- Inhaled corticosteroids have considerably fewer side effects than steroids taken by mouth. However, when taken for long periods of time at high doses, inhaled steroids do have the potential to cause side effects such as glaucoma, cataracts, thinning of the bones (osteoporosis), slowed growth in children and adolescents, and to suppress the functioning of the adrenal glands (glands that produce natural steroid hormones). For this reason your doctor will prescribe the lowest effective dose to control your symptoms, and monitor for these side effects.
- It is recommended that children and adolescents receiving long-term treatment with corticosteroids have their growth monitored. If a child's growth appears to be slowed your doctor may refer them to a specialist respiratory paediatrician. For further information talk to your doctor or pharmacist.
Use with caution in
- Active or inactive tuberculosis infection affecting the lungs.
- Herpes simplex virus infection of the eye.
- Untreated viral, bacterial or fungal infection affecting the rest of the body.
Not to be used in
- Children under 12 years of age.
This medicine should not be used if you are allergic to any of its ingredients. Please inform your doctor or pharmacist if you have previously experienced such an allergy.
If you feel you have experienced an allergic reaction, stop using this medicine and inform your doctor or pharmacist immediately.
Pregnancy and breastfeeding
Certain medicines should not be used during pregnancy or breastfeeding. However, other medicines may be safely used in pregnancy or breastfeeding providing the benefits to the mother outweigh the risks to the unborn baby. Always inform your doctor if you are pregnant or planning a pregnancy, before using any medicine.
- The safety of this medicine for use during pregnancy has not been established. The manufacturer states that it is not recommended for use in pregnancy unless considered essential by your doctor. However, it is important that asthma is well controlled in pregnant women. Wherever possible, asthma medications should be taken by inhaler, as this minimises the amount of medicine that enters the bloodstream and crosses the placenta. It is important to get medical advice from your doctor on how to control your asthma during pregnancy, but in general, inhaled medicines can be taken as normal during pregnancy.
- In general, the amount of corticosteroid that passes into the breast milk after using an inhaler is negligable and probably too small to be harmful to the baby. However, it is not known if mometasone passes into breast milk and you should seek medical advice from your doctor before breastfeeding while using this medicine.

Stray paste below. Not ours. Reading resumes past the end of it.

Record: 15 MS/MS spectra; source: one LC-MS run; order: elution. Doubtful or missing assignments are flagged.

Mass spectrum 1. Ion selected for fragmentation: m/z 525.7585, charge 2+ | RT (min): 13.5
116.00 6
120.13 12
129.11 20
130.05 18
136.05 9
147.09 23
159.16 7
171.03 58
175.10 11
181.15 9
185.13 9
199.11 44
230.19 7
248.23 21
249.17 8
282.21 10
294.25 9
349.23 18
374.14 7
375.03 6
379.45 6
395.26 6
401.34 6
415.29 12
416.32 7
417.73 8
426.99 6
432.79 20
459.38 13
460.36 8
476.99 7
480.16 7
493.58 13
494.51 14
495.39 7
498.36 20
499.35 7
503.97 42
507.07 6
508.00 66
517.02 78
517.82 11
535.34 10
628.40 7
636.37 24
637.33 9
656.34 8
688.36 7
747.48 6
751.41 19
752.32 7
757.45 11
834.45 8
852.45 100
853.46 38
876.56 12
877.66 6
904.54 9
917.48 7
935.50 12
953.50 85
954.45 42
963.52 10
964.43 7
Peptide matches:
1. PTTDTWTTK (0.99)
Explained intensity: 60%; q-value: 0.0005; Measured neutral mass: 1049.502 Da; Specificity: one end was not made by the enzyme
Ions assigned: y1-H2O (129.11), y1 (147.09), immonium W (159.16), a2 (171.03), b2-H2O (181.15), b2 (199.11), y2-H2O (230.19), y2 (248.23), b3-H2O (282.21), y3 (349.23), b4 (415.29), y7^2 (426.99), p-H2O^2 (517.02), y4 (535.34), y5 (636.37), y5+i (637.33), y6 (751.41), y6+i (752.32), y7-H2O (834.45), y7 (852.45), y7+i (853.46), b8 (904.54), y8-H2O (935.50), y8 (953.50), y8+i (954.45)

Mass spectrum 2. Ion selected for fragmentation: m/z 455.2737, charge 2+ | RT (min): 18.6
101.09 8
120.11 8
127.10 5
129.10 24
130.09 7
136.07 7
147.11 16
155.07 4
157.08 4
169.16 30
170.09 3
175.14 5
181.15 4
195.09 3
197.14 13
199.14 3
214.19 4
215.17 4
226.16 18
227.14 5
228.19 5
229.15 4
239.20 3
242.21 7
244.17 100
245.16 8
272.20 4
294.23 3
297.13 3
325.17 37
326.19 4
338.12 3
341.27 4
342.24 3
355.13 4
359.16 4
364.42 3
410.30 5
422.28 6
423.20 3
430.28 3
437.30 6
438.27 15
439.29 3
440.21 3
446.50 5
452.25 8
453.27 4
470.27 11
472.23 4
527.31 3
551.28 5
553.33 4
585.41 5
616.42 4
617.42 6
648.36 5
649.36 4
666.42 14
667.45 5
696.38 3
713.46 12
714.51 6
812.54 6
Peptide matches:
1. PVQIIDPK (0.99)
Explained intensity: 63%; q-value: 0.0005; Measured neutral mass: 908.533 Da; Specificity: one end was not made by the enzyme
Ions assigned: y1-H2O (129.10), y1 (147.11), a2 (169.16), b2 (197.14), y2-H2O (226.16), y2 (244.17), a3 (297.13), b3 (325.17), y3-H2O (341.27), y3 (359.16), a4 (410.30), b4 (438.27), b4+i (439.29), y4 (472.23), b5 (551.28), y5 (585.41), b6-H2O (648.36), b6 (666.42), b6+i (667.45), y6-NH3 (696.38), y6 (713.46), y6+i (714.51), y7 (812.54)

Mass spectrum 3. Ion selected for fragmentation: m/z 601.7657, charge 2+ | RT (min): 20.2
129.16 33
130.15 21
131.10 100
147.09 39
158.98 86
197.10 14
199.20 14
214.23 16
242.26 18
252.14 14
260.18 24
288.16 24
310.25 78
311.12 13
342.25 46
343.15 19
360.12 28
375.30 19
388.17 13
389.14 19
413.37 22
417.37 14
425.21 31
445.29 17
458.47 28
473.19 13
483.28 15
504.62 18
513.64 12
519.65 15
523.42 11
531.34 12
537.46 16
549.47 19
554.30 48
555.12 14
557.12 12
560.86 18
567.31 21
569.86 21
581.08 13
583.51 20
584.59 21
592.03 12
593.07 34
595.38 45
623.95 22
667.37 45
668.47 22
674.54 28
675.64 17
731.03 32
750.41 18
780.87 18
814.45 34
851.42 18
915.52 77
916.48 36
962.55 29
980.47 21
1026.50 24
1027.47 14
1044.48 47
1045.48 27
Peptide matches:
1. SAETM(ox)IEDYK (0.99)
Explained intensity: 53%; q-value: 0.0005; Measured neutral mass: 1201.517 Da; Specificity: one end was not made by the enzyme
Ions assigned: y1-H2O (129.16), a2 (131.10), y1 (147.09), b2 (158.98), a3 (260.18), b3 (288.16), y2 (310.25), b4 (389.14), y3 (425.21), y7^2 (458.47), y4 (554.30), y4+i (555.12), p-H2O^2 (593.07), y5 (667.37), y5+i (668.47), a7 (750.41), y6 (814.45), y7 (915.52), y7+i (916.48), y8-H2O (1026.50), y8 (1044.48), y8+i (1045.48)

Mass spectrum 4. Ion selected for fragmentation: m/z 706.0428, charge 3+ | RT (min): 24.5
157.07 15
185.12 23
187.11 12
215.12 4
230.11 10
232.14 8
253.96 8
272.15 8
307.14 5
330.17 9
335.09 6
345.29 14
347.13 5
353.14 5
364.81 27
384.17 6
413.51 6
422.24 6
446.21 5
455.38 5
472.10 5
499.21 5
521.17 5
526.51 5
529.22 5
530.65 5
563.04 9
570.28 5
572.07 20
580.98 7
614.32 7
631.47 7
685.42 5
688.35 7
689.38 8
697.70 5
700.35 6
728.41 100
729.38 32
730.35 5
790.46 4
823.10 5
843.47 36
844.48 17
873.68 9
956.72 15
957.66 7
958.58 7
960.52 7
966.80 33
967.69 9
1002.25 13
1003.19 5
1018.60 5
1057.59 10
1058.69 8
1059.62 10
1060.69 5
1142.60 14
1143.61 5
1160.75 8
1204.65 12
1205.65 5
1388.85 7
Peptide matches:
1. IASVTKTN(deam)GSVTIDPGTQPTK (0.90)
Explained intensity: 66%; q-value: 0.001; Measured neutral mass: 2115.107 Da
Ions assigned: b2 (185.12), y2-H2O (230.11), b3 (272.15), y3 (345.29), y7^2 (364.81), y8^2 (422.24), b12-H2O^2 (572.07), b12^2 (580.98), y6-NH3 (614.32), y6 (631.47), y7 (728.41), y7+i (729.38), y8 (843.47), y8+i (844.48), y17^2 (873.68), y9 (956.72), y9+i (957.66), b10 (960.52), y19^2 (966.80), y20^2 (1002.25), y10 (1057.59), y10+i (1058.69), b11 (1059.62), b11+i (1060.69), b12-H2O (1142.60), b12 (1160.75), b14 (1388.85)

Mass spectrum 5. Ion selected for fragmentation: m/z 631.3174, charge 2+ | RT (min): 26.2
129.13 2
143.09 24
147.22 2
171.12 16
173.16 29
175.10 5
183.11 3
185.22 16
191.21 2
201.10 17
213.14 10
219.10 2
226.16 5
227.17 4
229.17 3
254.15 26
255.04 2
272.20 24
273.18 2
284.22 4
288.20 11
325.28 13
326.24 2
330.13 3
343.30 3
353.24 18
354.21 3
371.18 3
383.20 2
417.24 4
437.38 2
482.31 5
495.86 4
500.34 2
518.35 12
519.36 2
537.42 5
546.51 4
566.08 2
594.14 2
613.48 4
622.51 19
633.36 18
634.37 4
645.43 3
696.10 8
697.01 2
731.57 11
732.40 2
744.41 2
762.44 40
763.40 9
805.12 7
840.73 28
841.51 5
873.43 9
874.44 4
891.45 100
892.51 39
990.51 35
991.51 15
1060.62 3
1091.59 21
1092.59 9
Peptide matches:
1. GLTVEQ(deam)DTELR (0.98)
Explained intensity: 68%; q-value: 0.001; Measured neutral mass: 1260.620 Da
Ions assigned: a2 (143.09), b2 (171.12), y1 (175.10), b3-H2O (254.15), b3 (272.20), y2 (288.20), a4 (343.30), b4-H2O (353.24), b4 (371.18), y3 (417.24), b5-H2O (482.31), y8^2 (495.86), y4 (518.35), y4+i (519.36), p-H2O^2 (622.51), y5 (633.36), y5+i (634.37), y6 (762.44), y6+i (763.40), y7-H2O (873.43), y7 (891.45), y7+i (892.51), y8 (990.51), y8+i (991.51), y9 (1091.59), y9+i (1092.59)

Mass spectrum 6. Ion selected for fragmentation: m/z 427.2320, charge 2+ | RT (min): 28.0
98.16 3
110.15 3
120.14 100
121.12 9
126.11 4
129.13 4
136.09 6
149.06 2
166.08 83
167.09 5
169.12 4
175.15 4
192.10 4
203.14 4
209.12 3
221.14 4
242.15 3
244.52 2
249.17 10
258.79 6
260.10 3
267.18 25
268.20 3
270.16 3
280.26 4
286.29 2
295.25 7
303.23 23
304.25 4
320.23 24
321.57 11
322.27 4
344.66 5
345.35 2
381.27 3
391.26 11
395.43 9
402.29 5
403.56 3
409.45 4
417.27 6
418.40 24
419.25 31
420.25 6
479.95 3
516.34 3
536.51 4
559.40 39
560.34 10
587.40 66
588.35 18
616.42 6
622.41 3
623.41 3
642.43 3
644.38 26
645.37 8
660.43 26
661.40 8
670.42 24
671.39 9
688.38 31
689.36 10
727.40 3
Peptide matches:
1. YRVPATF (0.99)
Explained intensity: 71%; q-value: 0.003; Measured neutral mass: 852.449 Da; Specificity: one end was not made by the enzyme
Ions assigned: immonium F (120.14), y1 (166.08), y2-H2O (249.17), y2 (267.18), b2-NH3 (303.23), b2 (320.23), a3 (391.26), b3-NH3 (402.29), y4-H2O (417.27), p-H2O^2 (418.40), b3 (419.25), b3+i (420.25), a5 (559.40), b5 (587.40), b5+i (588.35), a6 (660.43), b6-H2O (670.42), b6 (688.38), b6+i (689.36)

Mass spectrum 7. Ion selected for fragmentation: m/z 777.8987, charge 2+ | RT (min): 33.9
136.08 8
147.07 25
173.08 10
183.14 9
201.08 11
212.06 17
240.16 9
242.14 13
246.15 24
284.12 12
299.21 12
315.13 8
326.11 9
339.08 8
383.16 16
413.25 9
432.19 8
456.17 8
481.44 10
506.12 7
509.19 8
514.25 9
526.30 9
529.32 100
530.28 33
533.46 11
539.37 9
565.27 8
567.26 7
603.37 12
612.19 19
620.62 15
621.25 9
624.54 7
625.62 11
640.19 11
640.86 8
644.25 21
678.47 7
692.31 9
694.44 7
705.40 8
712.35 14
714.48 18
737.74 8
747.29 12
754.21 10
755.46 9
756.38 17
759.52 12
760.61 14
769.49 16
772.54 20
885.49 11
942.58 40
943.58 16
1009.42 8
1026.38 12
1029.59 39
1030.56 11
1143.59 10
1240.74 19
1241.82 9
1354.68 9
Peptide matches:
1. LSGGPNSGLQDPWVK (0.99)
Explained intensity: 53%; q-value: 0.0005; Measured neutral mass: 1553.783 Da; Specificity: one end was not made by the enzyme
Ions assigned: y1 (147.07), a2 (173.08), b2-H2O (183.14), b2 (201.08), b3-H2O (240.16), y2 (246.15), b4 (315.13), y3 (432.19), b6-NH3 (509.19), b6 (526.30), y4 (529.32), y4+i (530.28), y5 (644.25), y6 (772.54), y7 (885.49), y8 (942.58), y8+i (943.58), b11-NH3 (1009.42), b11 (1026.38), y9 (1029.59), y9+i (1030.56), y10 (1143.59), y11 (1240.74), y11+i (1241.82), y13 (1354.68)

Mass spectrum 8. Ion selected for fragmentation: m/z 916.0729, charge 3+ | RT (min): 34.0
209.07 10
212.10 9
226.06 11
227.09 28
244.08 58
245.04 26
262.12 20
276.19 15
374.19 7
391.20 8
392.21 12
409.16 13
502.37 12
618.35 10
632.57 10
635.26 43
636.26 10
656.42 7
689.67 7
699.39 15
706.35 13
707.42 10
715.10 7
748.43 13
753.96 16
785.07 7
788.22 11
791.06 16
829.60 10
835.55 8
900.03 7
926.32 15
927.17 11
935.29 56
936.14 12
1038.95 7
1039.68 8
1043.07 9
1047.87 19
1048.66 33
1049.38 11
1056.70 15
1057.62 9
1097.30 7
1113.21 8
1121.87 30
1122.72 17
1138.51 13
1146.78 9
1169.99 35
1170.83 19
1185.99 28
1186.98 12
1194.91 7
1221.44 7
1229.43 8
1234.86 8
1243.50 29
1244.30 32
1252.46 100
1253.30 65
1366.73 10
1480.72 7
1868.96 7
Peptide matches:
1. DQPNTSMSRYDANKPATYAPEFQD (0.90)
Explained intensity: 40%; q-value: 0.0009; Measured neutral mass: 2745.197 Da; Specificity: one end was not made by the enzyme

Medicines and their possible side effects can affect individual people in different ways. The following are some of the side effects that are known to be associated with this medicine. Just because a side effect is stated here, it does not mean that all people using this medicine will experience that or any side effect.
Common (affect between 1 in 10 and 1 in 100 people)
- Yeast infection of the mouth and throat (oral thrush - see warning above).
- Hoarse voice.
- Inflammation of the throat (pharyngitis).
Uncommon (affect between 1 in 100 and 1 in 1000 people)
- Dry mouth and throat.
- Weight gain.
- Awareness of your heartbeat (palpitations).
- Unexpected narrowing of the airways (paradoxical bronchospasm - see warning section above).
- Allergic reactions such as narrowing of the airways (bronchospasm), swelling of the lips, throat and tongue (angioedema), itchy blistering rash or anaphylactic shock.
- Systemic effects (eg, Cushing's syndrome, adrenal suppression, slowed growth in children and adolescents, decreased bone mineral density, cataract and glaucoma) may occur after high doses for prolonged periods - see warning above.
The side effects listed above may not include all of the side effects reported by the medicine's manufacturer.
For more information about any other possible risks associated with this medicine, please read the information provided with the medicine or consult your doctor or pharmacist.
How can this medicine affect other medicines?
Tell your doctor or pharmacist what medicines you are already taking, including those bought without a prescription and herbal medicines, before you start treatment with this medicine. Similarly, check with your doctor or pharmacist before taking any new medicines while taking this one, to make sure that the combination is safe.
The following medicines may increase the amount of mometasone that is found in the bloodstream after inhaling the medicine:
- protease inhibitors for HIV infection, such as nelfinavir or ritonavir.
Mometasone may be less effective at preventing asthma attacks for three to four days after taking the medicine mifepristone (used for termination of pregnancy or inducing labour if the baby has died in the womb).
Other medicines containing the same active ingredient
There are currently no other asthma medicines containing mometasone furoate available in the UK.
Other medicines that contain mometasone include Nasonex nasal spray (for hayfever), Elocon cream and ointment (for eczema) and Elocon scalp lotion (for dermatitis or psoriasis affecting the scalp).